I'd just moved from a small city named Yeosu in the Jeollanamdo province, and my apartment was still sparsely furnished. I hadn't even bought a TV yet, so I went straight to the local internet cafe and plugged into the net. That cafe had a big screen TV, so I watched 9/11 unfold that way. Needless to say, I was dumbfounded when the towers fell, and I stayed up all night, cancelled my classes the next day and went to Wal-Mart and bought a brand new TV the next day.
All sorts of things went through my head watching the events unfold that night. I was assaulted with all sorts of feelings. Five years down the line those feelings are still there and, I think, they'll always be.
I had a much longer piece written out, but I decided to keep it short and simple. The feeling I want to focus on is hope. I hope that we can repair the reputation of the USA worldwide because I think that's a necessary component to winning this war. I believe that we can and will win this war on terror.
I hope that we're all taking this as seriously as we took the Long Telegram and the Cold War and because it's that serious if not more so.
A list of the victims from Pink is the New Blog. It's usually a gossip blog, but all gossip was suspended today in honor of those fallen on 9/11/2001.
9/11 Articles and Analysis:
Winning or Losing?
Nation Marks Fifth Anniversary of 9/11
Sept. 11's Ripple Effect
Carnival of the Blogging Chicks #13 Sept. 11
Friday, September 8, 2006
A total of 45 North Korean refugees climb a metal ladder outside the wall of the Canadian Embassy in Chaoyang, Beijing, China on Wednesday. Some of them are disguised as construction laborers. (photo and caption taken from the Digital Choson Ilbo.)
It looks like I'm not the only person whose feathers got ruffled by the report that Thailand arrested, fined and jailed North Koreans who were found in Bangkok.
In European Parliament Passes Resolution on N. Korean Refugees in Thailand the Korea Liberator reports that the EU has taken some action.
I went to the EU Parliment's website, and I'm not entirely sure what action was taken. If someone wants to go, read up on it and sort it out for me, here is the link: European Parliment - Agenda - latest version Thursday 7 September 2006 Strasbourg. (I already have tons of reading for school, so I just don't have time to sort through it all). Also, the full text is on the Korea Liberator site.
The hope is that one day the South Korean government will be spurred into taking a strong stand on the refugee issue.
Time will tell...
Thursday, September 7, 2006
I've joined the Blogging Chicks blogroll which I've added to my blog.
I was reading articles about blogging and gender. Unfortunately, it seems that women bloggers don't get linked to as frequently as men. Here is one from The Washington Monthly on the issue. Just run a search for "female bloggers" or "women bloggers" and you'll find tons of stuff. There are many theories as to why, but knowing that I decided to make sure that I'm active in female oriented blogrolls.
As you can see, I'm an equal opportunity linker, but I will go out of my way to link to other women.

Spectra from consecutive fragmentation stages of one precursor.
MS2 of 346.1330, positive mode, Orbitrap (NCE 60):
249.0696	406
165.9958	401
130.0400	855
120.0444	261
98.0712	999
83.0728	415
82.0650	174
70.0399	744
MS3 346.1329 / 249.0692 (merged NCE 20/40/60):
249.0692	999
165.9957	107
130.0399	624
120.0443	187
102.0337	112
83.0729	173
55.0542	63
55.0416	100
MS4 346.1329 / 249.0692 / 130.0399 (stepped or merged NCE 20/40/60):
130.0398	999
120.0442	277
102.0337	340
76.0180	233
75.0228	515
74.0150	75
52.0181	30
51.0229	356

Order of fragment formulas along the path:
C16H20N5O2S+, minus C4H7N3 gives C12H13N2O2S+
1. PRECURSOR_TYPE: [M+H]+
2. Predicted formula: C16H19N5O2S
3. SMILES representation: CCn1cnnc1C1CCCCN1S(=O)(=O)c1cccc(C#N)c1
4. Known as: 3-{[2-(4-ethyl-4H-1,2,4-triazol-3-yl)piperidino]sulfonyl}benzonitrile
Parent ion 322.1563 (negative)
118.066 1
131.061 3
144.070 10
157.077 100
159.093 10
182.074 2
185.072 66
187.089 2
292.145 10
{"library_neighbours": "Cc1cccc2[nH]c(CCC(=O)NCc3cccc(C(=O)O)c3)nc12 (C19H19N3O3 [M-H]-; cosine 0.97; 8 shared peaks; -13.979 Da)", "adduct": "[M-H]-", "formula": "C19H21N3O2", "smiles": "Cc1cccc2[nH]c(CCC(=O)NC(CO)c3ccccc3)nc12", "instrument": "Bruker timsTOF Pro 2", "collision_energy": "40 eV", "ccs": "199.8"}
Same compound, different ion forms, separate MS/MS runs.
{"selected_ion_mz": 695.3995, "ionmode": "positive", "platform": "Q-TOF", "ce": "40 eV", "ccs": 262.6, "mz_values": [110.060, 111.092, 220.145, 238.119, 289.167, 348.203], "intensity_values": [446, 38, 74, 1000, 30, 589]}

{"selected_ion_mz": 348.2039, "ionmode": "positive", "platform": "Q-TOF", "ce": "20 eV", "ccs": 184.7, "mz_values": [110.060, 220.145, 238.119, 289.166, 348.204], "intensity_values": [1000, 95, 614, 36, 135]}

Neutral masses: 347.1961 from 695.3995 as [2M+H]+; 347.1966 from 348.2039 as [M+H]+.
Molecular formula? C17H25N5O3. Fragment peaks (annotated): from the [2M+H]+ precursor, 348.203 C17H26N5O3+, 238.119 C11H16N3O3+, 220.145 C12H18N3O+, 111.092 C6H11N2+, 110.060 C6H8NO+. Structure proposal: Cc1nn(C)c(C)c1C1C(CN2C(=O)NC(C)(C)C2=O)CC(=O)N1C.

Click on the graphic to go to the Blogging Chicks website.
For other female bloggers: Blogging Chicks will have a 9-11 Carnival, so go to the site to get more information on it.
Cheers and keep blogging ladies!
Wednesday, September 6, 2006
Protestors pack the square in front of Seoul City Hall on Saturday, urging the government to halt plans to take over wartime operational control of Korean troops and revise controversial private school laws. (photo and caption taken from the Digital Chosunilbo website).
In 200,000 Protest in Seoul Against Ruling Government GI Korea writes about the recent protest against the Roh Moo-hyun administration's policy on the US/ROK alliance. I wrote about it a few days ago in Older South Koreans Support the USA - ROK Alliance.
I'm just linking to this because I'm with the South Korean conservatives on this issue. I think just about anyone who looks at the politics in the region sides with them too.
I've had a few spirited moments in class where I've been pretty angry about what I've seen here considering that such a large number of foreigners from all over the world have sacrificed, lost their lives and had their blood shed on Korean soil.
GI Korea sums it up nicely:
I think it is starting to sink into many people in the country that Korea is not as important in the grand scheme of things to America as they once thought it was. I think it was a real shock to many that America would be willing to pack up and leave so readily and this massive protest is a response to that. Like I said before this will be a healthy debate within Korean society that is way over do and hopefully it doesn't get lost in a wave of slogans and accusations, but turns into a real debate between leaders in Korea about the future of the country and it's relationship with America.Sphere: Related Content
People are just silly. That's good because laughing is fun.
You see, John Mayer has a wicked sense of humor. On his short-lived show on VH1 aptly named "John Mayer Has a TV Show" there is a piece that shows him wandering around the parking lot dressed in a bear suit harassing his fans waiting to see his show. It's hilarious.
What's funny is The Chad didn't know about this. His producers then sent him to a John Mayer concert with a bear suit. It's pretty funny.